Sometimes, I worry that I am overly critical. That I’m using my powers for evil rather than for good. But in my defense, there is so much in the world to criticize. Critical awareness is just the first step towards repairing, restoration and reconciliation. I strive to balance the criticism with the praise. The celebration with the lament. The complaints with the kudos.
I confess that I’ve always been highly suspect of “inspirational culture.” I find satire to be a much more fulfilling use of my energy than the world of inspirational messaging. Inspirational memes make me hostile. “Live, Love, Laugh” induces the opposite result of its intention. My preferred message is “Live, Love, Laugh at the Patriarchy.”
Believe it or not, there is a whole demographic of people who live on inspirational messages. And I guess that’s fine for them, but I’ve come to depend on zingers and well-timed barbs. If there were decorative signs of my choosing for sale in home décor departments or Michaels, they would say “I hate myself so good.” Or “your beauty is your ugly.” Or maybe “babies are annoying.” Anti-inspirational messages. I’m the kind of person who would hire Matt Foley, motivational speaker — you know, that big guy who lives in a van down by the river — for my corporate retreat. Because that guy is hilarious.
This is what goes through my mind when I consider the Thanksgiving holiday. Because Thanksgiving represents a fraught and tragic history and is the harbinger of many misunderstandings and messages, I have come to consider the season as one of “count your blessings,” and “being thankful.” This seems a safe perspective, where no one can fault me or get offended. Oh sure, even if I don’t celebrate Thanksgiving, per se, it never hurts to observe one’s gratitude. Even if it seems a little bit cliché. A little bit treacle-y. It’s good for the spirit to count one’s blessings. Despite … well, everything.
There’s still cornucopia-plenty to be grateful for.
Yesterday for example, I saw that the Indigenous berry syrup wojapi was featured on Al Roker’s new podcast. The indigenous foods author and chef, Sean Sherman, swapped out the chokecherries for cranberries. While that seemed verboten against my grandmas’ sauce, it was still pretty amazing to see wojapi receiving a national platform.
I am deeply grateful for Indigenous sitcoms, particularly “Rutherford Falls” on NBC’s Peacock. And I’m grateful for Hulu’s “Reservation Dogs.” And looking forward to more Indigenous created programs in development. Oh, sure, “Longmire” and “Yellowstone” have been cool and everything, but despite those shows casting of Indigenous actors, the shows aren’t written by or directed by Indigenous creators. And it makes a remarkably huge difference.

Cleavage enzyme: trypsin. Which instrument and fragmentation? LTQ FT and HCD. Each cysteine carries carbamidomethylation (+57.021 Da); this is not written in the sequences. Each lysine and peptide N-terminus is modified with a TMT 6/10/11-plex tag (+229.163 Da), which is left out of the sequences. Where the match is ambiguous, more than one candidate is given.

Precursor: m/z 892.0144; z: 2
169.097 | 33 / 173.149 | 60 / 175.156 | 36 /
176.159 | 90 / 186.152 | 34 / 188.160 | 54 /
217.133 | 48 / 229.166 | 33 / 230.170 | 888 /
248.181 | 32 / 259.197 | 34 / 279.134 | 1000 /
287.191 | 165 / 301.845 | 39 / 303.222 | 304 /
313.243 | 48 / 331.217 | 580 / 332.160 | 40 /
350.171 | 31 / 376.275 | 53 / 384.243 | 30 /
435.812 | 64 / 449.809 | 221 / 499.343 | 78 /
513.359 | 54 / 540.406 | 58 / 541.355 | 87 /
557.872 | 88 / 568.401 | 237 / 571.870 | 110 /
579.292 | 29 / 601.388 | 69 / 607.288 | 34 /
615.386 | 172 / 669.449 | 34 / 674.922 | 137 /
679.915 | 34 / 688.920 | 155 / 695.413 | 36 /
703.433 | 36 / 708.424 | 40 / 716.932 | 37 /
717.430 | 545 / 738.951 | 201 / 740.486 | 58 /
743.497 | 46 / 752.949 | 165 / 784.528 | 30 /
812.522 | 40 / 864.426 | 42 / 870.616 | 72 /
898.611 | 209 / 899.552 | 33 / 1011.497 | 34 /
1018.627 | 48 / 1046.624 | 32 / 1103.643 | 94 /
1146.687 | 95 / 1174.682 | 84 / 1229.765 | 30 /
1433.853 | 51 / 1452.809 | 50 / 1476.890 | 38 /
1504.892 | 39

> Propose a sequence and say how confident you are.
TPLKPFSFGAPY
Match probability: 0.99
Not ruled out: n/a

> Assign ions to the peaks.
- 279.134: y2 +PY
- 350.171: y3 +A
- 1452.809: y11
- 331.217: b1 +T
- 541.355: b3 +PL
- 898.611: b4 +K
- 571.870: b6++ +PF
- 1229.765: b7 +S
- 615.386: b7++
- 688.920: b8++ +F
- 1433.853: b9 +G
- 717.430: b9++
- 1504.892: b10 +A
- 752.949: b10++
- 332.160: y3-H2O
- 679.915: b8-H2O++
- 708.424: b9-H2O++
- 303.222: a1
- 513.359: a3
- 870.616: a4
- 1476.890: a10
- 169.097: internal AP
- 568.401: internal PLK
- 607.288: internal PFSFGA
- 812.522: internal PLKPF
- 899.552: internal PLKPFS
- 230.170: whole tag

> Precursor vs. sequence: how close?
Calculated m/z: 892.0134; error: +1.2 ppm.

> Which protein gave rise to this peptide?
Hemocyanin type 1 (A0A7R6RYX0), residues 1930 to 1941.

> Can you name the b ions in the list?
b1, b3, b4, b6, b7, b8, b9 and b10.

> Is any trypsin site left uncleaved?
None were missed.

On that note, I’m grateful for Indigenous humor and comedy. I’m grateful for the people who soldier on, who create content, write and perform comedy. And for the people who include me in their lists and writers and entertainers of note. This is what rocks my world and brings light to my days. I’m grateful and I appreciate you, Joey Clift @joeytainment, Charlotte Flyte @CharleyFlyte, Adrianne Chalepah @AdrianneComedy, Kaitlyn Jeffers @jeffernaut, Lea McCormick @LeaMcCormick19 and Lucas Brown Eyes @LucasBrownEyes.
I’m grateful for all the new books by Indigenous writers, and for there being more opportunities for Indigenous writers than ever before. Some of my favorite books include the anthology of poetry edited by Joy Harjo, our current U.S. poet laureate, “When the Light of the World Was Subdued Our Songs Came Through.” The thriller/mystery novels “The Hatak Witches” by Devon Mihesuah, and Marcie R. Rendon’s “Girl Gone Missing.” I’m grateful for so many great books. “Crooked Hallelujah” by Kelli Jo Ford, “The Mason House” by T. Marie Bertineau, “Dog Flowers” by Danielle Geller, and “The Heartbeat of Wounded Knee” by David Treuer. I’m grateful for children’s and young adult titles like “Firekeeper’s Daughter” by Angeline Boulley, “Apple in the Middle” by Dawn Quigley, and “The Lesser Blessed” by Richard Van Camp.
I’m grateful for the Ojibway word for blueberry pie: miini-baashkiminasigani-biitoosijigani-bakwezhigan. And I hope to see a children’s picture book published soon!
I’m grateful for cats, sisters, cheese and Jason Momoa, not necessarily in that order.
Midge is a citizen of the Standing Rock Sioux Nation and was raised by wolves in the Pacific Northwest. Her book of essays Bury My Heart at Chuck E. Cheese’s was a finalist for a Washington State Book Award. She enjoys composting and frisky walks through dewy meadows. Midge lives in Moscow.